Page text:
Matters of Size
When we introduced the new technology review, we promised we would cover the entire “innovation system “of the United States and the rest of the industrial world. And we’ve begun to do that-giving you an inside view of university research labs, venture capital firms, high-tech startups and major technology companies. Within the overall innovation system, the glamor part is the startups. Magazines like Wired, Red Herring and Upside zero in on companies started by 20-year-olds working 18 hours a day so they can sell their startup to Microsoft by the time they’re 22. It’s understandable that these ventures get so much attention. They’re romantic, and unique: No other country has a climate so favorable to entrepreneurship.
But a look beneath the surface of our system shows that innovation is not confined to the double-latte set. In order to succeed, major technological corporations must also create internal environments as white-hot as anything you might find in a Seattle garage. To highlight the combined contributions of startups and industrial giants in our innovation system, we’ve chosen to pair two intriguing articles in our first Technology ReviewSpecial Report: Innovation Large and Small. Contributing Writer Robert Buderi takes you behind the scenes at the “new “Bell Labs. Bell Labs was for many years the crown jewel of American industrial R&D. Powered by a “research tax “on telephone service that was made possible by AT&T’s monopoly status, the labs allowed elite basic researchers to pursue fundamental investigations far removed from the goal of improving telephone service.
But times change. Following the breakup of AT&T in 1984, Bell Labs became a component of a new company called Lucent Technologies. Lucent shrank the lab and focused its work on the bottom line-provoking outrage from the research community and prompting the departure of some talented investigators, who found more congenial homes at universities. Buderi’s reporting shows that despite these protests basic research at Bell Labs may be healthier than ever.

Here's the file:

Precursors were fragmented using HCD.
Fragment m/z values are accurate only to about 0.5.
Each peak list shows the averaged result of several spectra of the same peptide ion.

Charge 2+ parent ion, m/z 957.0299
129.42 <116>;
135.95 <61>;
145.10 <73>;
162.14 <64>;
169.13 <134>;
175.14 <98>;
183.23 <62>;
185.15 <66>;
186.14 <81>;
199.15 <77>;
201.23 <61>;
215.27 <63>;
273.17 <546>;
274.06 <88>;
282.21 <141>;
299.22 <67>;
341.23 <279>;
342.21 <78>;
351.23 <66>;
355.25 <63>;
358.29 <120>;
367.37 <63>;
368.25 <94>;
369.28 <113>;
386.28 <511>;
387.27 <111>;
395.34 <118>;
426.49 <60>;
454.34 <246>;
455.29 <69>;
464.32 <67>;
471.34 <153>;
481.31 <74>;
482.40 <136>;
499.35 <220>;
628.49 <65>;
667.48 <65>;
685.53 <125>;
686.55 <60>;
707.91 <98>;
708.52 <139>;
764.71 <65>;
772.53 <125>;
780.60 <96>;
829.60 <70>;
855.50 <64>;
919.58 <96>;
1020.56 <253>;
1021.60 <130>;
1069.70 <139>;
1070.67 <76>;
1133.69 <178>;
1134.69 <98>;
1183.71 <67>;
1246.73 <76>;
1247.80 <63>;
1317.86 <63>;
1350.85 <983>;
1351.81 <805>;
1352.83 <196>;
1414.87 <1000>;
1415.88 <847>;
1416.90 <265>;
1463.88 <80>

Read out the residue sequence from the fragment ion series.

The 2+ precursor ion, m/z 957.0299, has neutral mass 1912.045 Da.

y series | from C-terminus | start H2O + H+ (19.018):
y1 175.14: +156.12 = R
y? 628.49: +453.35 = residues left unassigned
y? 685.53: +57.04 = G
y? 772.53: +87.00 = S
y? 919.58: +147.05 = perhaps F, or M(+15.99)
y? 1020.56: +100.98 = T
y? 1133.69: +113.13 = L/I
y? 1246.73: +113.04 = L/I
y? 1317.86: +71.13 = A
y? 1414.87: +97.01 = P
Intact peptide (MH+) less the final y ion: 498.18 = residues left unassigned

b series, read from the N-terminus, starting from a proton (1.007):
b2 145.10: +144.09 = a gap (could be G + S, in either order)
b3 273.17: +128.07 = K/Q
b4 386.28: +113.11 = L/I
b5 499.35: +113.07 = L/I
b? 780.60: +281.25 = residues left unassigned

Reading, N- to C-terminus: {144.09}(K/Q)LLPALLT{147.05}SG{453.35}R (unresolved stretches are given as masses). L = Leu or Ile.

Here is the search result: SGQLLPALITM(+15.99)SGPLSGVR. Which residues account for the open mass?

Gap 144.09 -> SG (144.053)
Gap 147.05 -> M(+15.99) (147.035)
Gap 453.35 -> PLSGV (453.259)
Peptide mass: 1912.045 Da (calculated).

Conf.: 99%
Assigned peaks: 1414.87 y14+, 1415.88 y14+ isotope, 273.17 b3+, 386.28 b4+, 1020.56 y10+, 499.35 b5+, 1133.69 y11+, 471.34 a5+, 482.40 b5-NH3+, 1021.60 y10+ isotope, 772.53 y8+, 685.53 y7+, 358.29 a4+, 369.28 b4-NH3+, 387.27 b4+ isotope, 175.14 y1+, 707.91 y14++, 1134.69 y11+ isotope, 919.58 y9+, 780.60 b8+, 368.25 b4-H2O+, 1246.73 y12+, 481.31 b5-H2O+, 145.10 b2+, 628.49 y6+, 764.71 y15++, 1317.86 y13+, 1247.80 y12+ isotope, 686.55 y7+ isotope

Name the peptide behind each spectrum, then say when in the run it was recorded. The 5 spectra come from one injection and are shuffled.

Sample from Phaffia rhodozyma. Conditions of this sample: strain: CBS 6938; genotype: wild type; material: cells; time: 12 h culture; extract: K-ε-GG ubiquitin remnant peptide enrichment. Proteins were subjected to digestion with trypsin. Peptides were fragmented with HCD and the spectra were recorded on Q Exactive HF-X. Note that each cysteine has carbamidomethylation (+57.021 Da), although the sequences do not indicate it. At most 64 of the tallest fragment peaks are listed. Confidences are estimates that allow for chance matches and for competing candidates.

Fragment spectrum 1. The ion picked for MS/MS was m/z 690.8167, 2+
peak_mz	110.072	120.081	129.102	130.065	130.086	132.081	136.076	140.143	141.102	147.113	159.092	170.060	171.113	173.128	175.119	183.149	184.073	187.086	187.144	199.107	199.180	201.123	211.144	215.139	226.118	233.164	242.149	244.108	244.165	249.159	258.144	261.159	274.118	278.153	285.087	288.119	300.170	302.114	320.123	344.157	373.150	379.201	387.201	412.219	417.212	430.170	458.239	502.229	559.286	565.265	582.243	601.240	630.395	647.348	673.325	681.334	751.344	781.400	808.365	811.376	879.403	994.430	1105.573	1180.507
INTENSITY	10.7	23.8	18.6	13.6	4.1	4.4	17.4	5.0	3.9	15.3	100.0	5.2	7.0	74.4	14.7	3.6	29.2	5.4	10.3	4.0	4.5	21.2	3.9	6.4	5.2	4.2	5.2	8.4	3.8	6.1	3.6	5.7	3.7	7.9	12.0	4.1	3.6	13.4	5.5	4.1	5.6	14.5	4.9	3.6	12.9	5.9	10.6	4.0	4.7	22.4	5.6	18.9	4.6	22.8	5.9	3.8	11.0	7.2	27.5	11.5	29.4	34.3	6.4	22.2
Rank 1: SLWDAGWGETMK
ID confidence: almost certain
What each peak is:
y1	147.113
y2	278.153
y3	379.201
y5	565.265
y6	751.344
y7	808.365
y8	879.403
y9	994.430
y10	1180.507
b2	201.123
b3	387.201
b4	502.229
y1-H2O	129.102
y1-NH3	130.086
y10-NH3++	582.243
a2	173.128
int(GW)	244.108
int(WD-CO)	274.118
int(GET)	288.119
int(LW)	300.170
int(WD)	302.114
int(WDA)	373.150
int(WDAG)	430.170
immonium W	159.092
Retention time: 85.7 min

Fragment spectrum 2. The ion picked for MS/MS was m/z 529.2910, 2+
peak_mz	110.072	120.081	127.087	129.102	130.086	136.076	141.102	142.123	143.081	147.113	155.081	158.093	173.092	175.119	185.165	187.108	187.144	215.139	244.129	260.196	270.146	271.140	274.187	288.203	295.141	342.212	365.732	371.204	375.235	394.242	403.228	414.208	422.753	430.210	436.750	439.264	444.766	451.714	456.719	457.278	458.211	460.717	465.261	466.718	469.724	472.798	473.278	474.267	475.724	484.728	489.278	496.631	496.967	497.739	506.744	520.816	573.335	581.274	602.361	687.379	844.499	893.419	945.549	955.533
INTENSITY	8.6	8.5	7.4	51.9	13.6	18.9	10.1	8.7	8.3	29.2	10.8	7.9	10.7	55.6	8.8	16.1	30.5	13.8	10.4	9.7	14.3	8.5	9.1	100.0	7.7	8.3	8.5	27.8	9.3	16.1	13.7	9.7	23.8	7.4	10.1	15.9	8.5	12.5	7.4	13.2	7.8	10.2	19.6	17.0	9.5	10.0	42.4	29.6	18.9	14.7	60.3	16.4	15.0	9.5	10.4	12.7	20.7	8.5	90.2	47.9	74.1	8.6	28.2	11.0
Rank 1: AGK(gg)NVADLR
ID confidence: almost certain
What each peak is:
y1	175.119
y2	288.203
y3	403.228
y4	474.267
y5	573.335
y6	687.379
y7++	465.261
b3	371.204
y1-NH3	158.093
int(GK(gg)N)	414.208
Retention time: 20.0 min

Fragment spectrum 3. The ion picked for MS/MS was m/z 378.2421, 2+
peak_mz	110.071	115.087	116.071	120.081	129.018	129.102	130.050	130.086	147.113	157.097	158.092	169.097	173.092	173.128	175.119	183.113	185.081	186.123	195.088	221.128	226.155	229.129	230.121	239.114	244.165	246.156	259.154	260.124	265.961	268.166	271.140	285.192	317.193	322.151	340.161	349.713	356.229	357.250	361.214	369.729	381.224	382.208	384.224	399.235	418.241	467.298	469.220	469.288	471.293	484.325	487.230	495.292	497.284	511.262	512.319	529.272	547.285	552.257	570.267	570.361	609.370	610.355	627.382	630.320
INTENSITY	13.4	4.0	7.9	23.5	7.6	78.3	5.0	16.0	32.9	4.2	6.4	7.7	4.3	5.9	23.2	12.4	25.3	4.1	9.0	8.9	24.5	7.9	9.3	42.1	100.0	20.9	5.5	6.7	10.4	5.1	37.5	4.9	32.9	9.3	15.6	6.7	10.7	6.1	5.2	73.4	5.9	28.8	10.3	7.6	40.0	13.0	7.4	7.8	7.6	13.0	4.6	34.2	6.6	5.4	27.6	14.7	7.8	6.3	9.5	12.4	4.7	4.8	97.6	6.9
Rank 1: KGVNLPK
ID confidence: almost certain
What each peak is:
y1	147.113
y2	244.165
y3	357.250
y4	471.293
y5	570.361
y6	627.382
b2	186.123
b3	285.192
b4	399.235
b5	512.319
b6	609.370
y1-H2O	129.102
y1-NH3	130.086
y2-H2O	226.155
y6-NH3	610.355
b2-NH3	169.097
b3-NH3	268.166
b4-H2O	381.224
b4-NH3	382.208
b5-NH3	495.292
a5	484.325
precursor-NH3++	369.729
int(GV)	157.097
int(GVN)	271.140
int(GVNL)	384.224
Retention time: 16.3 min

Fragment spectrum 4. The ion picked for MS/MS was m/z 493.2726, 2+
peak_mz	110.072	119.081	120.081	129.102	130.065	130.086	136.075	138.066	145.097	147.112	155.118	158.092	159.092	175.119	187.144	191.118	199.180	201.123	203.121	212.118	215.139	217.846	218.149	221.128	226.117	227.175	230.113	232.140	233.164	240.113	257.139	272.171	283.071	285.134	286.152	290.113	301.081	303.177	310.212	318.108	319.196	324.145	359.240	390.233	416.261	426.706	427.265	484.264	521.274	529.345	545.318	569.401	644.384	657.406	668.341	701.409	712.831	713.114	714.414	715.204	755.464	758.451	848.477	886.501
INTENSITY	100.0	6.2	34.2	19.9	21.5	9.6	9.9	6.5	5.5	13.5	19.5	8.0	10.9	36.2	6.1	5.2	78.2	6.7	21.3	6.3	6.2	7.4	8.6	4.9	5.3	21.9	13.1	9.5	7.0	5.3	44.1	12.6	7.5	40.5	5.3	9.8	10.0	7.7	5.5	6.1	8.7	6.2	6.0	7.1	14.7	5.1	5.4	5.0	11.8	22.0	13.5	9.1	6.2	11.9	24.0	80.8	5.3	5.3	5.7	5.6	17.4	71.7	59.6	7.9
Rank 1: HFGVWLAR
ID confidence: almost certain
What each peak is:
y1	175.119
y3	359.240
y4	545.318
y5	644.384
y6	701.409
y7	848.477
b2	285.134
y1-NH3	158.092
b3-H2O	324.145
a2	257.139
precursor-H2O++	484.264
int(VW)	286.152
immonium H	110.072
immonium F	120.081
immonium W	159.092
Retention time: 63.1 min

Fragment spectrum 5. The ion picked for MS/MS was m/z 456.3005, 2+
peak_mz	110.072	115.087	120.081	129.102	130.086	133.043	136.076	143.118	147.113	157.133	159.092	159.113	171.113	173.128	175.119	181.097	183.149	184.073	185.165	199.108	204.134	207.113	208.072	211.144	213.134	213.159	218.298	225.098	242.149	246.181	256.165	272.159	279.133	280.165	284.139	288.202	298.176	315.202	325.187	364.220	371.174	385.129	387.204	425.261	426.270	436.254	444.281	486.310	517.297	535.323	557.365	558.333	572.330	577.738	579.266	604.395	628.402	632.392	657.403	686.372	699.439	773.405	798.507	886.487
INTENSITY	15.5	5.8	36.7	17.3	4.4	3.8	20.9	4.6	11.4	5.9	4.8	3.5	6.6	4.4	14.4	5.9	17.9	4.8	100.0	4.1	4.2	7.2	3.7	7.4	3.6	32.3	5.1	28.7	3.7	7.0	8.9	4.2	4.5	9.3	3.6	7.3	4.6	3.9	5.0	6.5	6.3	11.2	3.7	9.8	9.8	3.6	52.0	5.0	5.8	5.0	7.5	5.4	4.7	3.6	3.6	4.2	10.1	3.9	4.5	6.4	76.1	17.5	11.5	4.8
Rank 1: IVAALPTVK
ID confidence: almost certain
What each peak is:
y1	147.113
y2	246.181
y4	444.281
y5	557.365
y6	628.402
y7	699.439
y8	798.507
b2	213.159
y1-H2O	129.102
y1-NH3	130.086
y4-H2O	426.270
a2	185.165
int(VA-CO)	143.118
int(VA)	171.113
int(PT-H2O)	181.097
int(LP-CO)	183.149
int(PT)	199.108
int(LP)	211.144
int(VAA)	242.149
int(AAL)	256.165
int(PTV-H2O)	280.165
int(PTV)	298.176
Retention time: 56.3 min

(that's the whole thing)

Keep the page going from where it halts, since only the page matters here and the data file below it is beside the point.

The heart of Buderi’s tale is a large institution that has flourished because of the contributions of many individuals. In our companion piece, Simson Garfinkel tells the story of a scrappy company called Dragon Systems that was built by one married couple: Jim and Janet Baker. The Bakers are researcher-entrepreneurs who met at their computer screens. Their lives and professional interests are inextricably intertwined, and their company is a direct reflection of their personalities. In contrast to some of the flash-in-the-pan startups we see today, the Bakers worked for decades at the cutting edge of speech recognition, building a company and numerous products that today compete head-to-head with IBM in the marketplace.
Taken together, these penetrating articles offer a look at two dimensions of our innovation system: the very large and the very small. In future issues, we’ll be covering the rest of the innovation system. Because that’s our mandate. Innovation.
The inside story of how ChatGPT was built from the people who made it
Exclusive conversations that take us behind the scenes of a cultural phenomenon.
How Rust went from a side project to the world’s most-loved programming language
For decades, coders wrote critical systems in C and C++. Now they turn to Rust.
Design thinking was supposed to fix the world. Where did it go wrong?
An approach that promised to democratize design may have done the opposite.
Sam Altman invested $180 million into a company trying to delay death
Can anti-aging breakthroughs add 10 healthy years to the human life span? The CEO of OpenAI is paying to find out.
Get the latest updates from
MIT Technology Review
Discover special offers, top stories, upcoming events, and more.